The Bank of Canada raised its benchmark rate by 100 basis points on Wednesday, a surprise move that exceeded economist expectations, as the central bank attempts to set a firehose against scorching inflation.
The unexpected and supersized increase comes after two consecutive 50 basis point hikes, bringing the policy interest rate to 2.5 per cent, the highest level since 2008. It marks the first time the central bank has hiked its benchmark rate by a full percentage point since 1998, and was more aggressive than the 75 basis point increase most economists had widely predicted.
"With the economy clearly in excess demand, inflation high and broadening, and more businesses and consumers expecting high inflation to persist for longer, the Governing Council decided to front-load the path to higher interest rates by raising the policy rate by 100 basis points today," the Bank of Canada said in a statement.
The central bank also continued to warn on Wednesday of more hikes to come, saying that "interest rates will need to rise further, and the pace of increases will be guided by the Bank’s ongoing assessment of the economy and inflation."
But Bank of Canada Governor Tiff Macklem said at a press conference Wednesday that the surprise move – an increase he called "very unusual" – was necessary to combat inflation, which has reached levels not seen in nearly 40 years. Inflation hit 7.7 per cent in May, marking the biggest year-over-year increase since January 1983. Macklem says the bank expects the Consumer Price Index (CPI) to remain at around 8 per cent for "a few months."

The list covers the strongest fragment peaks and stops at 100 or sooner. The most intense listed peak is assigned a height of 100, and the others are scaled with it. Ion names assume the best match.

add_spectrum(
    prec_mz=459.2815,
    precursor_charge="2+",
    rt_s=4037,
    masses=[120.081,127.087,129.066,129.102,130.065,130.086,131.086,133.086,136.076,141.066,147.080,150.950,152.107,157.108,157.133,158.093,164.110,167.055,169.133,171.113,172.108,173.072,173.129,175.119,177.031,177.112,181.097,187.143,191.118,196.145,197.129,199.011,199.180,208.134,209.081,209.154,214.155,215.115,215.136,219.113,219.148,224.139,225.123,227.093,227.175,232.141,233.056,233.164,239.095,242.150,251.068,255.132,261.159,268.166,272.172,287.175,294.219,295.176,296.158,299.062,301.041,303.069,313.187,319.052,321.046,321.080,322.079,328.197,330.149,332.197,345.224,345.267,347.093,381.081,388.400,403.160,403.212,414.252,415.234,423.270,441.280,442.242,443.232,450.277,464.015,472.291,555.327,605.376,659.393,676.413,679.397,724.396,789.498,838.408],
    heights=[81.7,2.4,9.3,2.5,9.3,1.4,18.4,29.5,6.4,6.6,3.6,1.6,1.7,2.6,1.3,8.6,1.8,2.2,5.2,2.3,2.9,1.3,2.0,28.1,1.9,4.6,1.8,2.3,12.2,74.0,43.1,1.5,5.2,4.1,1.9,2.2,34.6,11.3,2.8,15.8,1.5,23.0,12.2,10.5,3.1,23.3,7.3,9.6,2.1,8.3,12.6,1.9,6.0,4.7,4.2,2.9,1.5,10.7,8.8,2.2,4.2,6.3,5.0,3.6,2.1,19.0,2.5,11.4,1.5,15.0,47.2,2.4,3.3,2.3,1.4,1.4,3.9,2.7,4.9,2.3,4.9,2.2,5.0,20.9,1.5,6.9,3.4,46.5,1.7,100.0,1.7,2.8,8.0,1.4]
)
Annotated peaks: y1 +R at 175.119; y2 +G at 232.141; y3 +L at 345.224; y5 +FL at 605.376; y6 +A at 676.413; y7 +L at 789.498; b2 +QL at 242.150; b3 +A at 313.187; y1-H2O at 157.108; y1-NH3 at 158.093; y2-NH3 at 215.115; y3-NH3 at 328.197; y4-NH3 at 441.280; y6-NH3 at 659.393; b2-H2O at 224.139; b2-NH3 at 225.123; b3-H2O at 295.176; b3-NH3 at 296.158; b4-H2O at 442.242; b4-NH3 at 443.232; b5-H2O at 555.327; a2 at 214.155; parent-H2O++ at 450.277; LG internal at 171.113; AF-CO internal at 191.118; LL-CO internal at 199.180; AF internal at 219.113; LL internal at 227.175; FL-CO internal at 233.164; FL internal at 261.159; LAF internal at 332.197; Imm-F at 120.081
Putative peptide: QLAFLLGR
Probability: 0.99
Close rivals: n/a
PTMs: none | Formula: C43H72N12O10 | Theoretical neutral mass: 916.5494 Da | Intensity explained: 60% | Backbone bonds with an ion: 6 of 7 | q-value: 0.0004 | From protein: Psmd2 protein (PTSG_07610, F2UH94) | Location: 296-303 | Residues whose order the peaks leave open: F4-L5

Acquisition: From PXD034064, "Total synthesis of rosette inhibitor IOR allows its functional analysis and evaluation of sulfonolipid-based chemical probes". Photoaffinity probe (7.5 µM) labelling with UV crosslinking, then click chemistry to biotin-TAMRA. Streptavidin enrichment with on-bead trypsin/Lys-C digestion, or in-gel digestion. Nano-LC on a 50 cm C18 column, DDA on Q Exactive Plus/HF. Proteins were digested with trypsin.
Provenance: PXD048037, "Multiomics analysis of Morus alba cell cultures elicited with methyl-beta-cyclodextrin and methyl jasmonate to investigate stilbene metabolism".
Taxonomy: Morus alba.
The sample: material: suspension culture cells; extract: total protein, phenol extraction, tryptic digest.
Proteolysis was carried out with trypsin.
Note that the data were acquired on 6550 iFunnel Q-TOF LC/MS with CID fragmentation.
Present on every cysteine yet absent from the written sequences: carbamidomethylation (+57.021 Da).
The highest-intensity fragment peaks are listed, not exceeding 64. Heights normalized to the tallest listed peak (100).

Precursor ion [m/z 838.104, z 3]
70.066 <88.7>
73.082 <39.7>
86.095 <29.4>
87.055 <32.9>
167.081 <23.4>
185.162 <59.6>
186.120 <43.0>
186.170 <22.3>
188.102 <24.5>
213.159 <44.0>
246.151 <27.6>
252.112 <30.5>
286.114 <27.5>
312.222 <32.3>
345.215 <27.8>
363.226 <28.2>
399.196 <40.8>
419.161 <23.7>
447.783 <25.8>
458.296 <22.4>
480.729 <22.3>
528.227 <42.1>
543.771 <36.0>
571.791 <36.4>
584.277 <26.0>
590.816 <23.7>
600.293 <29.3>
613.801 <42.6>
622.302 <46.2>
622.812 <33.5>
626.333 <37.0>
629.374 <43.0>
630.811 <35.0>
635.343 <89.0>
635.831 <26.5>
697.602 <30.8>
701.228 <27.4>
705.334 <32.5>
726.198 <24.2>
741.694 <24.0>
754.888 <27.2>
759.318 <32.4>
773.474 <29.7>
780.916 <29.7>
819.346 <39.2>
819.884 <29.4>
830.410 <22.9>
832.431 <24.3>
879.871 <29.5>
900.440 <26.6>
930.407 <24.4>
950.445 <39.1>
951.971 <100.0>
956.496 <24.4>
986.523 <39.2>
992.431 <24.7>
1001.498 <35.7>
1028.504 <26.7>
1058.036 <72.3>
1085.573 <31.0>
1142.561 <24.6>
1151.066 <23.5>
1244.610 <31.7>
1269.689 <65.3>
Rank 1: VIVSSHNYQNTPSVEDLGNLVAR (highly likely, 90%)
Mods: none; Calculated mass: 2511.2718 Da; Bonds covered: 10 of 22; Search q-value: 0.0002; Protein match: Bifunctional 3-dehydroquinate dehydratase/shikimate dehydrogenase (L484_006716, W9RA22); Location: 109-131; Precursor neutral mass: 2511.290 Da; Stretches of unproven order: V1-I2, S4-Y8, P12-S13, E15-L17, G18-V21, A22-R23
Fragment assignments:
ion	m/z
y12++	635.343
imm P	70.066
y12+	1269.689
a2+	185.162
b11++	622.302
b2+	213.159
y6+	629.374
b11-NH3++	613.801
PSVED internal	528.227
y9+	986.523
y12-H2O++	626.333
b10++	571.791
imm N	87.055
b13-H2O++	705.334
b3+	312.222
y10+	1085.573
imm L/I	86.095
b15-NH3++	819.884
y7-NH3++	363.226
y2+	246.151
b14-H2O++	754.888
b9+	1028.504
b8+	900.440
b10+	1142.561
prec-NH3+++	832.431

"Inflation is too high, and more people are getting more worried that high inflation is here to stay. We cannot let that happen. Restoring price stability—low, stable and predictable inflation—is paramount," Macklem said.
"Our goal is to get inflation back to its two per cent target with a soft landing for the economy. To accomplish that, we are increasing our policy interest rate quickly to prevent high inflation from becoming entrenched. If it does, it will be more painful for the economy—and for Canadians—to get inflation back down."
The Bank of Canada is one of many central banks around the world on an aggressive path to tighten monetary policy in the wake of skyrocketing inflation. Wednesday's decision makes the Canadian central bank's policy rate the highest among G7 countries.
The central bank has estimated that the neutral range, where the interest rate is no longer stimulative, is within two and three per cent. Macklem says the bank is front-loading interest rate increases now to avoid higher rates down the road, which will bring the policy rate "quickly to the top end or slightly above the neutral range."
"The Bank seems determined to get to the finish line as quickly as possible," CIBC Capital Markets economist Karyne Charbonneau wrote in a research note.
"They are likely considering a move of 75 basis points in September, and it will take some downside data surprises to hold them to 50."
Alicja Siekierska is a senior reporter at Yahoo Finance Canada. Follow her on Twitter @alicjawithaj.